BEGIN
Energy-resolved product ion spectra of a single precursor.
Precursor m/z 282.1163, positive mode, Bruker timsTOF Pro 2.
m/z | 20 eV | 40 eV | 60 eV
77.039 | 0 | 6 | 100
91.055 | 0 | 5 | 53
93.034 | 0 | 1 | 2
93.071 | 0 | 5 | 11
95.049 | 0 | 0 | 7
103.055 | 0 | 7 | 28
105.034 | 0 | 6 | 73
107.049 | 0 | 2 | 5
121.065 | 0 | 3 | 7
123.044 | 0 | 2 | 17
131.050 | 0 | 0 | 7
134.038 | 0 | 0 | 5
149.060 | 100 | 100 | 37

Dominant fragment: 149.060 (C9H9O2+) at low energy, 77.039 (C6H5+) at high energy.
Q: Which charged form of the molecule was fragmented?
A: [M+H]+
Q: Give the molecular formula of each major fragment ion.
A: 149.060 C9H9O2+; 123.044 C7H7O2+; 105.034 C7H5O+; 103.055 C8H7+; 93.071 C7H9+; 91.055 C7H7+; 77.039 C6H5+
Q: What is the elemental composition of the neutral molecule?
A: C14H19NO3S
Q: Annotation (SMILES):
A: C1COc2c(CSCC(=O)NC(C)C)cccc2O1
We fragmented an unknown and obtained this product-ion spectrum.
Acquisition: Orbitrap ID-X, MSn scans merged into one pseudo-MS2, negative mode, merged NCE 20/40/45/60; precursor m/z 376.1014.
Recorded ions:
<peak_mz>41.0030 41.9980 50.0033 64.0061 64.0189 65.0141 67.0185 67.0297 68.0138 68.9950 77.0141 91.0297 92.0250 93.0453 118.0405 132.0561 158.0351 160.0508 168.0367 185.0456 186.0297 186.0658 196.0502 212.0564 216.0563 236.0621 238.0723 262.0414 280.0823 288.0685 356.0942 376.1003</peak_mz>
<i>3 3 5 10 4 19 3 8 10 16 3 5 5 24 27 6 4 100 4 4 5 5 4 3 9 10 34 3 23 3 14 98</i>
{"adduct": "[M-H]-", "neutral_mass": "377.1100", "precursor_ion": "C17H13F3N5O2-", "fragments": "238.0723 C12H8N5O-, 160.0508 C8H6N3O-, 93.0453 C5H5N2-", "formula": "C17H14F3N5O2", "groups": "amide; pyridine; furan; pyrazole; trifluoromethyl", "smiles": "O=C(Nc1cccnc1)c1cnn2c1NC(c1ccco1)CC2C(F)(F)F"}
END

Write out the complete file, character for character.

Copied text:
Energy-resolved product ion spectra of a single precursor.
Precursor m/z 282.1163, positive mode, Bruker timsTOF Pro 2.
m/z | 20 eV | 40 eV | 60 eV
77.039 | 0 | 6 | 100
91.055 | 0 | 5 | 53
93.034 | 0 | 1 | 2
93.071 | 0 | 5 | 11
95.049 | 0 | 0 | 7
103.055 | 0 | 7 | 28
105.034 | 0 | 6 | 73
107.049 | 0 | 2 | 5
121.065 | 0 | 3 | 7
123.044 | 0 | 2 | 17
131.050 | 0 | 0 | 7
134.038 | 0 | 0 | 5
149.060 | 100 | 100 | 37

Dominant fragment: 149.060 (C9H9O2+) at low energy, 77.039 (C6H5+) at high energy.
Q: Which charged form of the molecule was fragmented?
A: [M+H]+
Q: Give the molecular formula of each major fragment ion.
A: 149.060 C9H9O2+; 123.044 C7H7O2+; 105.034 C7H5O+; 103.055 C8H7+; 93.071 C7H9+; 91.055 C7H7+; 77.039 C6H5+
Q: What is the elemental composition of the neutral molecule?
A: C14H19NO3S
Q: Annotation (SMILES):
A: C1COc2c(CSCC(=O)NC(C)C)cccc2O1
We fragmented an unknown and obtained this product-ion spectrum.
Acquisition: Orbitrap ID-X, MSn scans merged into one pseudo-MS2, negative mode, merged NCE 20/40/45/60; precursor m/z 376.1014.
Recorded ions:
<peak_mz>41.0030 41.9980 50.0033 64.0061 64.0189 65.0141 67.0185 67.0297 68.0138 68.9950 77.0141 91.0297 92.0250 93.0453 118.0405 132.0561 158.0351 160.0508 168.0367 185.0456 186.0297 186.0658 196.0502 212.0564 216.0563 236.0621 238.0723 262.0414 280.0823 288.0685 356.0942 376.1003</peak_mz>
<i>3 3 5 10 4 19 3 8 10 16 3 5 5 24 27 6 4 100 4 4 5 5 4 3 9 10 34 3 23 3 14 98</i>
{"adduct": "[M-H]-", "neutral_mass": "377.1100", "precursor_ion": "C17H13F3N5O2-", "fragments": "238.0723 C12H8N5O-, 160.0508 C8H6N3O-, 93.0453 C5H5N2-", "formula": "C17H14F3N5O2", "groups": "amide; pyridine; furan; pyrazole; trifluoromethyl", "smiles": "O=C(Nc1cccnc1)c1cnn2c1NC(c1ccco1)CC2C(F)(F)F"}